In a previous blog post, I talked about the importance of supporting health reform, not just because of the serious gains for all Americans, but also because it would help a population that is often ignored by legislators—American Indians and Alaska Natives. Despite being guaranteed health care by the U.S. government, 30 percent of American Indians and Alaska Natives are uninsured.
Last week the Department of Health and Human Services (HHS) announced the release of $51 million in resources for states to begin building their health insurance exchanges. Each state will have the opportunity to apply for a grant of up to $1 million that would go toward the research and planning that will be needed to establish these new and dynamic insurance marketplaces. In addition, HHS has also requested public input as they develop standards for the exchanges.
Friday, July 30, marked the 45th anniversary of the enactment of Medicare. The program was established when President Johnson signed the Social Security Amendments of 1965 into law. This law has forever changed the way seniors and people with disabilities receive their health care. Millions of seniors have come to rely on the Medicare program to provide them with affordable, quality, and reliable health coverage—it is one of the most popular and effective programs among the populations it serves.
A single mother goes to see her doctor in search of a treatment for the pain caused by her multiple sclerosis, which has persisted through many different treatments. Her doctor tells her about a new drug that has just come out that might finally do the trick and writes her a prescription. Excited, the mother goes to the pharmacy. But to her dismay, the pharmacist says that he can’t give her the drug unless she pays $150 on the spot.
Some of you may know TV legend Andy Griffith by his work, and some of you may have just heard about him through your parents. He was known as the ornery old lawyer on Matlock and was probably most popular as the wise sheriff of the fictional town Mayberry on the Andy Griffith Show in the late 1960s. Now, 50 years later, he’s back and just like the old times, he’s offering sage advice to the American public.
Most of us know what a surplus is: When you have more of something than you need. And you’re probably wondering what that has to do with health care? According to a new report by the Consumer Union, seven out of 10 of Blue Cross Blue Shield’s nonprofit plans that were studied in a sample have been stockpiling a surplus of cash, all the while continuing to significantly increase premiums for many consumers in the private market.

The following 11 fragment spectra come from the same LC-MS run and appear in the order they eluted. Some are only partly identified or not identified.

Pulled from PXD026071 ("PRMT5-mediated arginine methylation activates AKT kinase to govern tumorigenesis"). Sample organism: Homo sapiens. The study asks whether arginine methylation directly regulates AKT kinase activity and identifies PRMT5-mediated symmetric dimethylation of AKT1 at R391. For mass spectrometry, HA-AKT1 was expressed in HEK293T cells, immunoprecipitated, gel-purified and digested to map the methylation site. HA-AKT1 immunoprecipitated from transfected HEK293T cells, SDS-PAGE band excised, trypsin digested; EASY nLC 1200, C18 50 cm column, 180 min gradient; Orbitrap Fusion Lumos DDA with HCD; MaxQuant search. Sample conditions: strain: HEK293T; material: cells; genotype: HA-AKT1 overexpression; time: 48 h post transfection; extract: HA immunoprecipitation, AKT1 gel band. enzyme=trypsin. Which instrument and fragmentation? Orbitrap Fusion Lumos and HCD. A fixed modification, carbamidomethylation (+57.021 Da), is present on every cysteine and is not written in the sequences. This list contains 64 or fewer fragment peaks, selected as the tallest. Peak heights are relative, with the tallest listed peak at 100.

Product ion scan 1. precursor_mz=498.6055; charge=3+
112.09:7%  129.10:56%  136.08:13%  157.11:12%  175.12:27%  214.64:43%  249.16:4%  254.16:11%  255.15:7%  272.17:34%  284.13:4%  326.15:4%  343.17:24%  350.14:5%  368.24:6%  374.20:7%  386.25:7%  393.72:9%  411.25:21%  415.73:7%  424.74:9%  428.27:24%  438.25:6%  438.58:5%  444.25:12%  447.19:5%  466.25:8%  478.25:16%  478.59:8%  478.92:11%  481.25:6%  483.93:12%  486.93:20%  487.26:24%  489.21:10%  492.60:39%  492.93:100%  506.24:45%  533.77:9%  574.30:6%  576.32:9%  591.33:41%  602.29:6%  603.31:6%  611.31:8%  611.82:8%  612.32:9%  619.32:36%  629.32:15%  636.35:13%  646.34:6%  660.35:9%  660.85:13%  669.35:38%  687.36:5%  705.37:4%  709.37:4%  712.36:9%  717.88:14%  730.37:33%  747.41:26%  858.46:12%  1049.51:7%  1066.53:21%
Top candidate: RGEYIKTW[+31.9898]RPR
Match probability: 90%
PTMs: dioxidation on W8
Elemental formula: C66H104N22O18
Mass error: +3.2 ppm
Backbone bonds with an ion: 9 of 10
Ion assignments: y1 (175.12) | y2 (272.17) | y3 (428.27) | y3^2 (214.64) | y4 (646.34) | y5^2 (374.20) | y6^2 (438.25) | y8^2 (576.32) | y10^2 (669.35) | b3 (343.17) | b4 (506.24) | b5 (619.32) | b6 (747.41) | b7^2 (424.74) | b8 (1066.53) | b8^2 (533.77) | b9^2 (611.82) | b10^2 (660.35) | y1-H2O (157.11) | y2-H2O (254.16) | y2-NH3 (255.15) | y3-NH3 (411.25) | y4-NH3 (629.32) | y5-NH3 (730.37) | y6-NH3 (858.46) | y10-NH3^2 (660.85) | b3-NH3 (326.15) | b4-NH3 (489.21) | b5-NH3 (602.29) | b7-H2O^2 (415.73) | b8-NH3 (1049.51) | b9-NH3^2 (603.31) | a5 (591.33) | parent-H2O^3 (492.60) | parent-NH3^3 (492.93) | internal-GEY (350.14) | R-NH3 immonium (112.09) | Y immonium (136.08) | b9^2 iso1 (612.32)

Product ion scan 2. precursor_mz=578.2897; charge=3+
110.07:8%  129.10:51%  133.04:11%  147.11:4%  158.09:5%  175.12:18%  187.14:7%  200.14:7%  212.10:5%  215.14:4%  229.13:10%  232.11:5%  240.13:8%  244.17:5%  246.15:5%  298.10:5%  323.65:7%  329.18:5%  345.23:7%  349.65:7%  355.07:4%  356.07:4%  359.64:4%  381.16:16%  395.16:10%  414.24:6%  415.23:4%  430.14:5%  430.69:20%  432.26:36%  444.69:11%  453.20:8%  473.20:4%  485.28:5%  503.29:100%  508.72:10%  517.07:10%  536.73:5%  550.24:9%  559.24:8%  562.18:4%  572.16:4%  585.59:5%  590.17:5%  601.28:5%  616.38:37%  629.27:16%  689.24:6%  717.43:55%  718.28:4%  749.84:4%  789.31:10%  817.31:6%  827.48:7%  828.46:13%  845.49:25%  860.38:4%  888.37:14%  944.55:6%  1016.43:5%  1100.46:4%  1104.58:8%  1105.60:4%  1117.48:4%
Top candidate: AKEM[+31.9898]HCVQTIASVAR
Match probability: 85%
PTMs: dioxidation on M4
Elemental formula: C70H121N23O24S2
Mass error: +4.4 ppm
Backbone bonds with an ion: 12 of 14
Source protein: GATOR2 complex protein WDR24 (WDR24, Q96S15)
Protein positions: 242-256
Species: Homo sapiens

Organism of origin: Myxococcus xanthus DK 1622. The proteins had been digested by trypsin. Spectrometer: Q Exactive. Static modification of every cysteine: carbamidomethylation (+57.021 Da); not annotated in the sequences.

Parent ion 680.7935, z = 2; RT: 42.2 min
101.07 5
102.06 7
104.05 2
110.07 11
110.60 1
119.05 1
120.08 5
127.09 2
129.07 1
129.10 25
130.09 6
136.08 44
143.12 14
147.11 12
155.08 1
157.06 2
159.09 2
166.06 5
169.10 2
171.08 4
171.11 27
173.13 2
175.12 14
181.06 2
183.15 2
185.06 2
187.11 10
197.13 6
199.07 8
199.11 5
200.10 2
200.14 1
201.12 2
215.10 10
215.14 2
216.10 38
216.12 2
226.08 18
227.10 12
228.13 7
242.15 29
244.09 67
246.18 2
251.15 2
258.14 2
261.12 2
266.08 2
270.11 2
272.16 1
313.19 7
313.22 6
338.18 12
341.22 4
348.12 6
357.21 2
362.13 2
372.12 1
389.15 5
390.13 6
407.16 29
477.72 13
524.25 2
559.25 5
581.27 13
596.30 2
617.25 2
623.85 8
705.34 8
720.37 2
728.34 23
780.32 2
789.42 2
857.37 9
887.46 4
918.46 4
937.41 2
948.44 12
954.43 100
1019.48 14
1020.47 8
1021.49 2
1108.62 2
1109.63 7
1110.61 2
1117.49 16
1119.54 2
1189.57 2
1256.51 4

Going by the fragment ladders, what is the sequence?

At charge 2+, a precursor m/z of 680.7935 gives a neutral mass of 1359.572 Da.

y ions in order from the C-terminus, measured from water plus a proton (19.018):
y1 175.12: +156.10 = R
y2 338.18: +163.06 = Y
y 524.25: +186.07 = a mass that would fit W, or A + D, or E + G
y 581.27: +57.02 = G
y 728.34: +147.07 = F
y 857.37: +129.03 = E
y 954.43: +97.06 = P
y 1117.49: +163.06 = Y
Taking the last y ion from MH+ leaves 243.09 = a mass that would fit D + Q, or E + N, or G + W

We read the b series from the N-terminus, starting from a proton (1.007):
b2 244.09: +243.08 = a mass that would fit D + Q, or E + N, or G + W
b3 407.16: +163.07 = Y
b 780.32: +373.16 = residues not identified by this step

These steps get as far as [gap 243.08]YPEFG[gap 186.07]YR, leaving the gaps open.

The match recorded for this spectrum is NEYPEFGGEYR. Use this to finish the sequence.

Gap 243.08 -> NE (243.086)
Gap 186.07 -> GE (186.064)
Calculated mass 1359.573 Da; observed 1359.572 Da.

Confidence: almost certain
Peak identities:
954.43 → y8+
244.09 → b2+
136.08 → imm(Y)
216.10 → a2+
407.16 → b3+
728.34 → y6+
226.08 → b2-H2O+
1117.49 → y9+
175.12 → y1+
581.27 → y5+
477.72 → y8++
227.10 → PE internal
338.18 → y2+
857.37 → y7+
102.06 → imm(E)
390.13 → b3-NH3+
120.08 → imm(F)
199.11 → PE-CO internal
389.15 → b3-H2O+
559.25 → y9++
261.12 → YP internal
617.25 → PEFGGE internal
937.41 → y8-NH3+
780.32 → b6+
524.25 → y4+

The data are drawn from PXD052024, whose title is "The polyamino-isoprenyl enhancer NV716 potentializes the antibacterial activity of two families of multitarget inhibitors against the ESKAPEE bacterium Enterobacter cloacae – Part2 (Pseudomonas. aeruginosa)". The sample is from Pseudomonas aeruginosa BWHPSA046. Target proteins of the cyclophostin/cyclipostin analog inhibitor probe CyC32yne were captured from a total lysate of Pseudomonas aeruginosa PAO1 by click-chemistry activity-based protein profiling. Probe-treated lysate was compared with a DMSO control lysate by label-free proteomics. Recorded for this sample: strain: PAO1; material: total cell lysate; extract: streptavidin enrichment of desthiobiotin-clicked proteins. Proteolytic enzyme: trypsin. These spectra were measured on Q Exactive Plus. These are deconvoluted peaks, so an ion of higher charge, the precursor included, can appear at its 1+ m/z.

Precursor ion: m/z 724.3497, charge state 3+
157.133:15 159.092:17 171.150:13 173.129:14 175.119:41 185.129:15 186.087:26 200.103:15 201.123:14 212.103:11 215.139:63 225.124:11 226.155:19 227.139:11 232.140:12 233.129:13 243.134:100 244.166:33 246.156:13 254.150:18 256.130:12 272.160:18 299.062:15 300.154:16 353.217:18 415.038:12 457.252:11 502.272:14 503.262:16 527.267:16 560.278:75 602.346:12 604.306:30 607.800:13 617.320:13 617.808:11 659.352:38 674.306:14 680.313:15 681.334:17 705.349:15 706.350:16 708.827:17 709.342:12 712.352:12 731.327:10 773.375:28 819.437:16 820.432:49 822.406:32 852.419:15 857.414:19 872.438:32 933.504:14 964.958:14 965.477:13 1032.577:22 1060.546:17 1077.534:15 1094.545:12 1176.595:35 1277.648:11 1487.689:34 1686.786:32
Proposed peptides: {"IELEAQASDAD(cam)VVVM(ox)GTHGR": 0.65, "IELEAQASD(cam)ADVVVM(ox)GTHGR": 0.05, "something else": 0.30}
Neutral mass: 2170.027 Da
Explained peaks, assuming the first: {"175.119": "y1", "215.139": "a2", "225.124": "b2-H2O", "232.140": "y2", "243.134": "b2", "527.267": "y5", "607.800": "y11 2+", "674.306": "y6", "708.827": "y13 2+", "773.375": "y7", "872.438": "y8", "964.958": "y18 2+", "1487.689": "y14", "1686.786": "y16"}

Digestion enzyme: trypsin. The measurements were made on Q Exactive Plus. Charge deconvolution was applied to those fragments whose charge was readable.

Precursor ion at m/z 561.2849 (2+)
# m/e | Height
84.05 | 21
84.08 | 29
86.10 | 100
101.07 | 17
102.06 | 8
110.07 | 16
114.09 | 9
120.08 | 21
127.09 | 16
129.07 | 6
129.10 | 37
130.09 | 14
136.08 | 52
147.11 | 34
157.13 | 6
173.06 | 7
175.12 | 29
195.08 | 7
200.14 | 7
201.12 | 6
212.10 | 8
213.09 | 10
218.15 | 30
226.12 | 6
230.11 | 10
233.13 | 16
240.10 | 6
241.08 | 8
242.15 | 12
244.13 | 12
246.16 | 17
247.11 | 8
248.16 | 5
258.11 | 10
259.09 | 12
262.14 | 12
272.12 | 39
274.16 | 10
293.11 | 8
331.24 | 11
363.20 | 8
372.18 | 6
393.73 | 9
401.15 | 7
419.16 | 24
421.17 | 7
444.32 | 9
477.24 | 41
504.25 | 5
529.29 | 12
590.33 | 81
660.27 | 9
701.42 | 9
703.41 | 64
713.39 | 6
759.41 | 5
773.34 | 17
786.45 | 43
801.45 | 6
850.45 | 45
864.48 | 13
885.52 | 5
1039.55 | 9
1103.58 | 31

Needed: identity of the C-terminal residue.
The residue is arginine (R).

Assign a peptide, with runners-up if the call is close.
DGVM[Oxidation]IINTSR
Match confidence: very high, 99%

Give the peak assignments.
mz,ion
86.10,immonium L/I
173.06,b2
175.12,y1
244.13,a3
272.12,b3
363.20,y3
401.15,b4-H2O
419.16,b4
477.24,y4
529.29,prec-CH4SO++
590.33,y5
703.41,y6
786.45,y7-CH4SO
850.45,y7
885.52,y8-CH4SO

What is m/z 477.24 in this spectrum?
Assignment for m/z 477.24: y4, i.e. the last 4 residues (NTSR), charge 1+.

Many of you have sent in questions about how the new health care law will affect you and your family. We’ve compiled answers for select questions to our experts in a short series to help you navigate changes to the health care system. Here's the latest:
I have been unemployed since December 2008, and my husband works for a very small company with 5-6 employees that does not offer healthcare. Will health reform mandate all employers, regardless of size, to provide healthcare?
Small businesses are a vital component of the American economy: They drive both innovation and job creation. With nearly 4.8 million businesses across the country, you’re likely to know someone employed by one, someone who runs one, or be a part of one yourself.
It is clear that many small businesses are less financially able to provide health coverage for their workers than larger businesses. More than half of the uninsured in our nation are small business owners, employees, or their families.
Two men with the same resume apply for a job. The only difference between them is that one is white and the other is black. They should have the same chance of getting that job, right?
Many Americans today are not getting the check-ups that they need, and we know that focusing on early detection and prevention saves lives. So the White House, along with the Secretary of Health and Human Services, Kathleen Sebelius, are making an investment in preventive care.
This week, Michelle Obama, Jill Biden, and Kathleen Sebelius announced new regulations around prevention, which were made available as a result of health reform.